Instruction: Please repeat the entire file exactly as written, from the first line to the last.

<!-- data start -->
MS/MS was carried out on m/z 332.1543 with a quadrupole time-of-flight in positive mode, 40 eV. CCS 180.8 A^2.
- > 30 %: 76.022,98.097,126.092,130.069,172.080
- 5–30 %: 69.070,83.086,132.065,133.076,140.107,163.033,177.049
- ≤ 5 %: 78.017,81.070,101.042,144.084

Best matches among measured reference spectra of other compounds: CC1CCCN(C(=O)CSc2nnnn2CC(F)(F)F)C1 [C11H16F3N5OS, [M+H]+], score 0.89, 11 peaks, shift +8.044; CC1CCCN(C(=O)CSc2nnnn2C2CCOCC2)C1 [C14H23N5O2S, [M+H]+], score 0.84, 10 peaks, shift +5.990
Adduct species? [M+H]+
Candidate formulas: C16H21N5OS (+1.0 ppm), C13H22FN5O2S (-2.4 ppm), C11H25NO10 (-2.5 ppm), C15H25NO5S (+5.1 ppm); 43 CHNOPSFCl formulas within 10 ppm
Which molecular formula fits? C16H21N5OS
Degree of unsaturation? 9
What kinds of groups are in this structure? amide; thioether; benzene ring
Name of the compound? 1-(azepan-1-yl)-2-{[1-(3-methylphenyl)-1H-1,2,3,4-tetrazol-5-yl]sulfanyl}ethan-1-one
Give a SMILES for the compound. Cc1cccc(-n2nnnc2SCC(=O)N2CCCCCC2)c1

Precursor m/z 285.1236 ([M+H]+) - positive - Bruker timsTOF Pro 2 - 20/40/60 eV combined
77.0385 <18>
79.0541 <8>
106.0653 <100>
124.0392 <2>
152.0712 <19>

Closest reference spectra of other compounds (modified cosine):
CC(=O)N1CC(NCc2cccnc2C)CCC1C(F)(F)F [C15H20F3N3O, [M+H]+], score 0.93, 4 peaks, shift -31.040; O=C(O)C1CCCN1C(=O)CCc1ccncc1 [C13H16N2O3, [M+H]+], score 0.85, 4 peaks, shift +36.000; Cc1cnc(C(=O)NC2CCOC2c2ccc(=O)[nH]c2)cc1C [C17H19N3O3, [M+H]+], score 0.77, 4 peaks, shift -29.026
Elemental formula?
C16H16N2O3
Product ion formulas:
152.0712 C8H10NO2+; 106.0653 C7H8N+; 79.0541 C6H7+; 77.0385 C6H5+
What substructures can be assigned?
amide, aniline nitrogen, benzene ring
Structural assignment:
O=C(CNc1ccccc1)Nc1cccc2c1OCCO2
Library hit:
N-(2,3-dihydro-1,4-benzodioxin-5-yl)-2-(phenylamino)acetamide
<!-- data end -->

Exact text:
MS/MS was carried out on m/z 332.1543 with a quadrupole time-of-flight in positive mode, 40 eV. CCS 180.8 A^2.
- > 30 %: 76.022,98.097,126.092,130.069,172.080
- 5–30 %: 69.070,83.086,132.065,133.076,140.107,163.033,177.049
- ≤ 5 %: 78.017,81.070,101.042,144.084

Best matches among measured reference spectra of other compounds: CC1CCCN(C(=O)CSc2nnnn2CC(F)(F)F)C1 [C11H16F3N5OS, [M+H]+], score 0.89, 11 peaks, shift +8.044; CC1CCCN(C(=O)CSc2nnnn2C2CCOCC2)C1 [C14H23N5O2S, [M+H]+], score 0.84, 10 peaks, shift +5.990
Adduct species? [M+H]+
Candidate formulas: C16H21N5OS (+1.0 ppm), C13H22FN5O2S (-2.4 ppm), C11H25NO10 (-2.5 ppm), C15H25NO5S (+5.1 ppm); 43 CHNOPSFCl formulas within 10 ppm
Which molecular formula fits? C16H21N5OS
Degree of unsaturation? 9
What kinds of groups are in this structure? amide; thioether; benzene ring
Name of the compound? 1-(azepan-1-yl)-2-{[1-(3-methylphenyl)-1H-1,2,3,4-tetrazol-5-yl]sulfanyl}ethan-1-one
Give a SMILES for the compound. Cc1cccc(-n2nnnc2SCC(=O)N2CCCCCC2)c1

Precursor m/z 285.1236 ([M+H]+) - positive - Bruker timsTOF Pro 2 - 20/40/60 eV combined
77.0385 <18>
79.0541 <8>
106.0653 <100>
124.0392 <2>
152.0712 <19>

Closest reference spectra of other compounds (modified cosine):
CC(=O)N1CC(NCc2cccnc2C)CCC1C(F)(F)F [C15H20F3N3O, [M+H]+], score 0.93, 4 peaks, shift -31.040; O=C(O)C1CCCN1C(=O)CCc1ccncc1 [C13H16N2O3, [M+H]+], score 0.85, 4 peaks, shift +36.000; Cc1cnc(C(=O)NC2CCOC2c2ccc(=O)[nH]c2)cc1C [C17H19N3O3, [M+H]+], score 0.77, 4 peaks, shift -29.026
Elemental formula?
C16H16N2O3
Product ion formulas:
152.0712 C8H10NO2+; 106.0653 C7H8N+; 79.0541 C6H7+; 77.0385 C6H5+
What substructures can be assigned?
amide, aniline nitrogen, benzene ring
Structural assignment:
O=C(CNc1ccccc1)Nc1cccc2c1OCCO2
Library hit:
N-(2,3-dihydro-1,4-benzodioxin-5-yl)-2-(phenylamino)acetamide